Sir Hugh Plat, on Making ‘Marmelade of Quinces or Damsons’

"When you have boiled your Quinces or Damsons sufficiently, straine them : then dry the pulp in a pan on the fire; and when you see there is no water in it, but that it beginneth to bee stiffe, then mixe two pound of sugar with three pound of pulp : this Marmelade will bee white Marmelade : and if you desire to have it looke with an high colour : put your sugar and your pulp together so soone as your pulp is drawne, and let them both boil together, and so it will looke of the colour of ordinary marmelade, like unto a stewed warden; but if you dry your pulp first, it will look white, and take less sugar : you shall know when it is thick enough by putting a little into a sawcer, letting it coole before you boxe it."

Sir Hugh Plat, Delights for Ladies, 1636

Here’s an interesting variation on a classic marmalade recipe. “White marmelade” presumably refers to a much clearer, paler fruit jelly, rather than the “ordinary” version, which would have been “like unto a stewed warden” in colour; wardens being cooking pears that tend to turn reddish when cooked.

According to Sir Hugh, it can be made by drying out the strained fruit pulp before adding the sugar, rather than by boiling pulp and sugar together. Although, having cooked quite a few damsons recently, I’m at a bit of a loss as to how damson pulp would turn out to be anything other than a glorious, deep purple colour.

As it typical for preserves and fruit pastes of the time, the finished product is stored in a “boxe” – glass jars not being an option until towards the end of the nineteenth century[1]. I wonder what type of box would have been used, and how it would have been sealed? If anyone knows, please do leave a comment below.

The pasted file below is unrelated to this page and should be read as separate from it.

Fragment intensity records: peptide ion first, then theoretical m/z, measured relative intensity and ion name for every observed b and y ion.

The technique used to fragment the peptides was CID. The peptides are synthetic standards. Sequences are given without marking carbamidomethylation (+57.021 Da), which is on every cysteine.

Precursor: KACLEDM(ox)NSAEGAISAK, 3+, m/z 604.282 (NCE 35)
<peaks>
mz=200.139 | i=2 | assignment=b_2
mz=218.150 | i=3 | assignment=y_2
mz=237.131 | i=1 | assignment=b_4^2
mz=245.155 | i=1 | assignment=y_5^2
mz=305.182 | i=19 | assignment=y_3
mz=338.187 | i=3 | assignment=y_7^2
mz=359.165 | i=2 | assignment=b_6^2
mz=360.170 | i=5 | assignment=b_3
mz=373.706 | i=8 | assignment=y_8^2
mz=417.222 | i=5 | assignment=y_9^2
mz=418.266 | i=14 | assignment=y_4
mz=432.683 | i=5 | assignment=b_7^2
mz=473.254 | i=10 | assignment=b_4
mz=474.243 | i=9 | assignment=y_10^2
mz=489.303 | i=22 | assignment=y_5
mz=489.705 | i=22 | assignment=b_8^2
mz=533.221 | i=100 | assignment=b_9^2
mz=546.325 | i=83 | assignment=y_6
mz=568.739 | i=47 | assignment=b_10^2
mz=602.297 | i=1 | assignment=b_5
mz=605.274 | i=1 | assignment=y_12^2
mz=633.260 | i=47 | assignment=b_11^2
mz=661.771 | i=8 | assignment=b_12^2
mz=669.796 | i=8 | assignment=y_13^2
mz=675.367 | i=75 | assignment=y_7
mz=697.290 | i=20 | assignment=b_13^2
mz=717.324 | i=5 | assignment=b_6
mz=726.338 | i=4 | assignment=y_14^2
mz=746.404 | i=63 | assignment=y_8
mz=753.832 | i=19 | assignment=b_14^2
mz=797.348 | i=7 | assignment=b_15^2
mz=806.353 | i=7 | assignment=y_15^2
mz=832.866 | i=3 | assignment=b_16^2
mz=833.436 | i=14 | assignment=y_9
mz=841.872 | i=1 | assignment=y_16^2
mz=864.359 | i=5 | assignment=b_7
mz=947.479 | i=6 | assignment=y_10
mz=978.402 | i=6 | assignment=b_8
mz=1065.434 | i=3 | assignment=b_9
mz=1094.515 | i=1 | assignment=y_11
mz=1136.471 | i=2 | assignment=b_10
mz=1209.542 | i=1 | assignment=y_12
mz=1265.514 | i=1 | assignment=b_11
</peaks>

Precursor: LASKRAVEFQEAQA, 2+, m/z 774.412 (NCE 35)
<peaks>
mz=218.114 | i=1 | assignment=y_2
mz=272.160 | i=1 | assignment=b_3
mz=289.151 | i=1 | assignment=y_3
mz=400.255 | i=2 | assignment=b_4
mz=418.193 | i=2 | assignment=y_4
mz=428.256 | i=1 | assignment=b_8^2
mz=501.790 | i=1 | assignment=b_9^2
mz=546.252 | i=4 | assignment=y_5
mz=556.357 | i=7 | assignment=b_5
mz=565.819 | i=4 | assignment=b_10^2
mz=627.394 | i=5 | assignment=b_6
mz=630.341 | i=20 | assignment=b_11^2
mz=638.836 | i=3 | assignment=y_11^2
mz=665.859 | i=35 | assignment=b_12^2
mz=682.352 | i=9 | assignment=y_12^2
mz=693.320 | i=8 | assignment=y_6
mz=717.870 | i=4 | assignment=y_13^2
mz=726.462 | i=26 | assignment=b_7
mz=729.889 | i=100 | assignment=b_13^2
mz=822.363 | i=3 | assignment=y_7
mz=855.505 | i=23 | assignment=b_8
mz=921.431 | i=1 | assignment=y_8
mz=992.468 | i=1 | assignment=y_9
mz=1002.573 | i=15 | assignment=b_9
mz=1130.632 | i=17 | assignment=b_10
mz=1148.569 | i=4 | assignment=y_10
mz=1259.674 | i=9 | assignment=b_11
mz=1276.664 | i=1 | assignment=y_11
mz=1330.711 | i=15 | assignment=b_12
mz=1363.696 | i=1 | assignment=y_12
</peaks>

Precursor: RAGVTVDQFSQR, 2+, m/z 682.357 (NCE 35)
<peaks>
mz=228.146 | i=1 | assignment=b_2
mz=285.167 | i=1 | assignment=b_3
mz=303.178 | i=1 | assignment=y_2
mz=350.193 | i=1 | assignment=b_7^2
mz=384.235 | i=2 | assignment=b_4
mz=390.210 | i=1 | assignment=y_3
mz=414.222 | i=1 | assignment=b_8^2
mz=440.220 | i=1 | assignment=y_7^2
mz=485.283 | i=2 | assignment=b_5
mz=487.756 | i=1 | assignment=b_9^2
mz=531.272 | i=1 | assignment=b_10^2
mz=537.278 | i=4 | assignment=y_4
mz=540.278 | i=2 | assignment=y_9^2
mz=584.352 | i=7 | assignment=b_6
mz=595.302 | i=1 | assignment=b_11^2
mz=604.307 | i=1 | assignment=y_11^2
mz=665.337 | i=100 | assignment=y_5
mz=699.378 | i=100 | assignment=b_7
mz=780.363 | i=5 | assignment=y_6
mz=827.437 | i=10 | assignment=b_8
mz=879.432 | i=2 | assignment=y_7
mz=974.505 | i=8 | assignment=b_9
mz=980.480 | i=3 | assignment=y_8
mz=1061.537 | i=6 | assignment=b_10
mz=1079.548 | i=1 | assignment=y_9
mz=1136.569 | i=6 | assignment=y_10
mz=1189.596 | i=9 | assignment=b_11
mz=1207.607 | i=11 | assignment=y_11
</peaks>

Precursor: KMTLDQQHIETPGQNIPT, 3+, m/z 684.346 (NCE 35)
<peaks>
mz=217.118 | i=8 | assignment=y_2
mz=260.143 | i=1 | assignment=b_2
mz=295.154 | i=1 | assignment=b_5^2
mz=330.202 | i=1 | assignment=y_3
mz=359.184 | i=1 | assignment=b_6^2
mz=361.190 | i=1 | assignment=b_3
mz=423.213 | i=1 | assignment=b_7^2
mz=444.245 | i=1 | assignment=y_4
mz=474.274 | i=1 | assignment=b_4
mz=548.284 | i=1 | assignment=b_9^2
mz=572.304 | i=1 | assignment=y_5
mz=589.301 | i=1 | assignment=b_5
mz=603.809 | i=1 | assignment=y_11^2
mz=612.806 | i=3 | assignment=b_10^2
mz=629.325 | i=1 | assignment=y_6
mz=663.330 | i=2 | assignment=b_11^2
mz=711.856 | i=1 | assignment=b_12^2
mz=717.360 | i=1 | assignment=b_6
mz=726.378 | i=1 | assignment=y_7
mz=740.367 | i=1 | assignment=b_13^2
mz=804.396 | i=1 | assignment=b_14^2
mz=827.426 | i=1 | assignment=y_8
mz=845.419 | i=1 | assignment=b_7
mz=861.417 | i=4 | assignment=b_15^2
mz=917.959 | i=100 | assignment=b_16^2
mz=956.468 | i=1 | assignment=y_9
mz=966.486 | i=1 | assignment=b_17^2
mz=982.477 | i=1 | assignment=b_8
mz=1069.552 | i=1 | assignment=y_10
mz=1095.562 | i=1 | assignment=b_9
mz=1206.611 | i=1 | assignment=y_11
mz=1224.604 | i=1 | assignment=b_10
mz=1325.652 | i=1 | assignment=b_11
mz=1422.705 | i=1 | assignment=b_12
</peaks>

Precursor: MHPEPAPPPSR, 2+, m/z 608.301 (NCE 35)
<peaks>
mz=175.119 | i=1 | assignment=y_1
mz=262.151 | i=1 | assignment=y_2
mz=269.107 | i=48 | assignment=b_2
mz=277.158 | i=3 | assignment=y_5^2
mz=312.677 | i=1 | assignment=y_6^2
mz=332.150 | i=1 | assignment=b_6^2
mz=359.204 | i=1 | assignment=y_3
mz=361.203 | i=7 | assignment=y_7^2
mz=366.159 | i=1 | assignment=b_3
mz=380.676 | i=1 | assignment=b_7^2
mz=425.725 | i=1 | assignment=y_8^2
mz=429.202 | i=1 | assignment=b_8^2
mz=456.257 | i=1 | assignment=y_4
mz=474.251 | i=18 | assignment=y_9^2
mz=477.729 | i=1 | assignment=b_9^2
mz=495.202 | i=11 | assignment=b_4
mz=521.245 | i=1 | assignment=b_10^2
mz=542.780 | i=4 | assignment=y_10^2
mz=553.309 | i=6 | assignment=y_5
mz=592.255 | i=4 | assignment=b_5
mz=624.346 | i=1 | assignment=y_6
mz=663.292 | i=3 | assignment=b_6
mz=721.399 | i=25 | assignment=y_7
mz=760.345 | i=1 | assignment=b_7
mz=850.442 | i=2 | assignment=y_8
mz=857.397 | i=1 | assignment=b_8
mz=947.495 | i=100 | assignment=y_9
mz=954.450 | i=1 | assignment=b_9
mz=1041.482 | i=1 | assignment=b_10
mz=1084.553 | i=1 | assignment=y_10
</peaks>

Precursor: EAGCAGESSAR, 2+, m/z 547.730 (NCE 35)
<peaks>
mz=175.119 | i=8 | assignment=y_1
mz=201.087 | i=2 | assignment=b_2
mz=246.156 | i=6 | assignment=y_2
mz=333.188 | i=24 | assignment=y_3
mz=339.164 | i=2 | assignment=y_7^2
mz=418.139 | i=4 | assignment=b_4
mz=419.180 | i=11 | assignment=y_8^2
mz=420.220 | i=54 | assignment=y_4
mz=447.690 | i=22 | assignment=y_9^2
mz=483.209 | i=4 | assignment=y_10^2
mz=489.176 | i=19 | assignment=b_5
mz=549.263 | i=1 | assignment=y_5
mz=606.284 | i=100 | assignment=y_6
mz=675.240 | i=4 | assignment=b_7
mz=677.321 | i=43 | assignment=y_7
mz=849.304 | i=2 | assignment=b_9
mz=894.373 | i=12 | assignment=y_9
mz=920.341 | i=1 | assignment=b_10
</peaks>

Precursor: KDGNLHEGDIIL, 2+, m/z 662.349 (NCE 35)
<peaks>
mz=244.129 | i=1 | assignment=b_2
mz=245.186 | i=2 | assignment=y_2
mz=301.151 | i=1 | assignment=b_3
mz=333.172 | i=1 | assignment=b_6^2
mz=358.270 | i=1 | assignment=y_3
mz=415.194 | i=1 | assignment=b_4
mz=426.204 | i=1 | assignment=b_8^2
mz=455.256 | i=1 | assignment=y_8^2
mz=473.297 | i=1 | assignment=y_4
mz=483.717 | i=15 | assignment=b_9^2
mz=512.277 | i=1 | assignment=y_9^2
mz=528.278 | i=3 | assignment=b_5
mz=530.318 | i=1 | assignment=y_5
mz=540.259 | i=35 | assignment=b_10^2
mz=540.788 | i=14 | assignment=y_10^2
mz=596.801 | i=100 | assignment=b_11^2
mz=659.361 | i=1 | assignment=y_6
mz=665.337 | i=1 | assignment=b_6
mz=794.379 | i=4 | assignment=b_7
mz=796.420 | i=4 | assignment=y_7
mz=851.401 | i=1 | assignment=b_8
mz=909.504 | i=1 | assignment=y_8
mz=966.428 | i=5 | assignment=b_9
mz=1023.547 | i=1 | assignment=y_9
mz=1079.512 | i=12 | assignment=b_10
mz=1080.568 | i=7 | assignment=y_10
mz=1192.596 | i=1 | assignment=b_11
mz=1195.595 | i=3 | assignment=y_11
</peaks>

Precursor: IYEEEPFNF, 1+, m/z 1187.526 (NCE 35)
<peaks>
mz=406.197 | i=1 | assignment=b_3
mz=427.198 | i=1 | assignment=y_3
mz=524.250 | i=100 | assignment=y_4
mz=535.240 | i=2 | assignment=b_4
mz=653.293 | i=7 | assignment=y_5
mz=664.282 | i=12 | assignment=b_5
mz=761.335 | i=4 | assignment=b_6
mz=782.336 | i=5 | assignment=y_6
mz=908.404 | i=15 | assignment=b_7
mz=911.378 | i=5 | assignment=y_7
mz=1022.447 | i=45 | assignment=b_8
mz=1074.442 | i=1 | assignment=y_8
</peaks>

How about you? Do you prefer a “white marmelade” clear fruit jelly, or are you more a fan of a bright, colourful version? What’s your favourite quince and/or damson preserve? Please do let me know, via the comments.

Footnotes

Footnotes
1 At least, according to the online sources I’ve been able to find, although if anyone has an earlier date for the use of glass jars and can point me at a reference source, I’d be intrigued to learn more

4 comments

  1. I suspect this isn’t marmalade as we think of marmalade today, but rather a thick, set confection, so it would be kept in a wooden box like medieval confections were: those such as ‘gingerbrade’ and the others with the -ade suffix (there’s citrinade, pinionade, festudade, too).

    Interestingly, when I cooked quinces for a medieval dish called connate (the same -ade/ate suffix, again), the quinces were fried in lard, and the colour stayed pale — though not white — rather than turn the strong orange colour of quince jelly. It must be something to do with the amount of water – or lack of it, that results in ‘white’ quince confection. I’d need to experiment more to find out.

    If Sir Hugh’s marmalade was meant to be pourable, there would have been no problem with storing it in a ceramic pot. He wouldn’t have needed glass. Medieval cooks stored ‘compost’ (chutney) in ‘a pot of erth’, an earthenware pot, so I’m sure in the 17th century they would still be using these for soft-set conserves.

    1. Thank you very much indeed Christopher. I should have known that you’d be the man with the answers 🙂

      And I remember your connate as well. Our quinces should be ready in a month or two, so I might just be giving that one a go.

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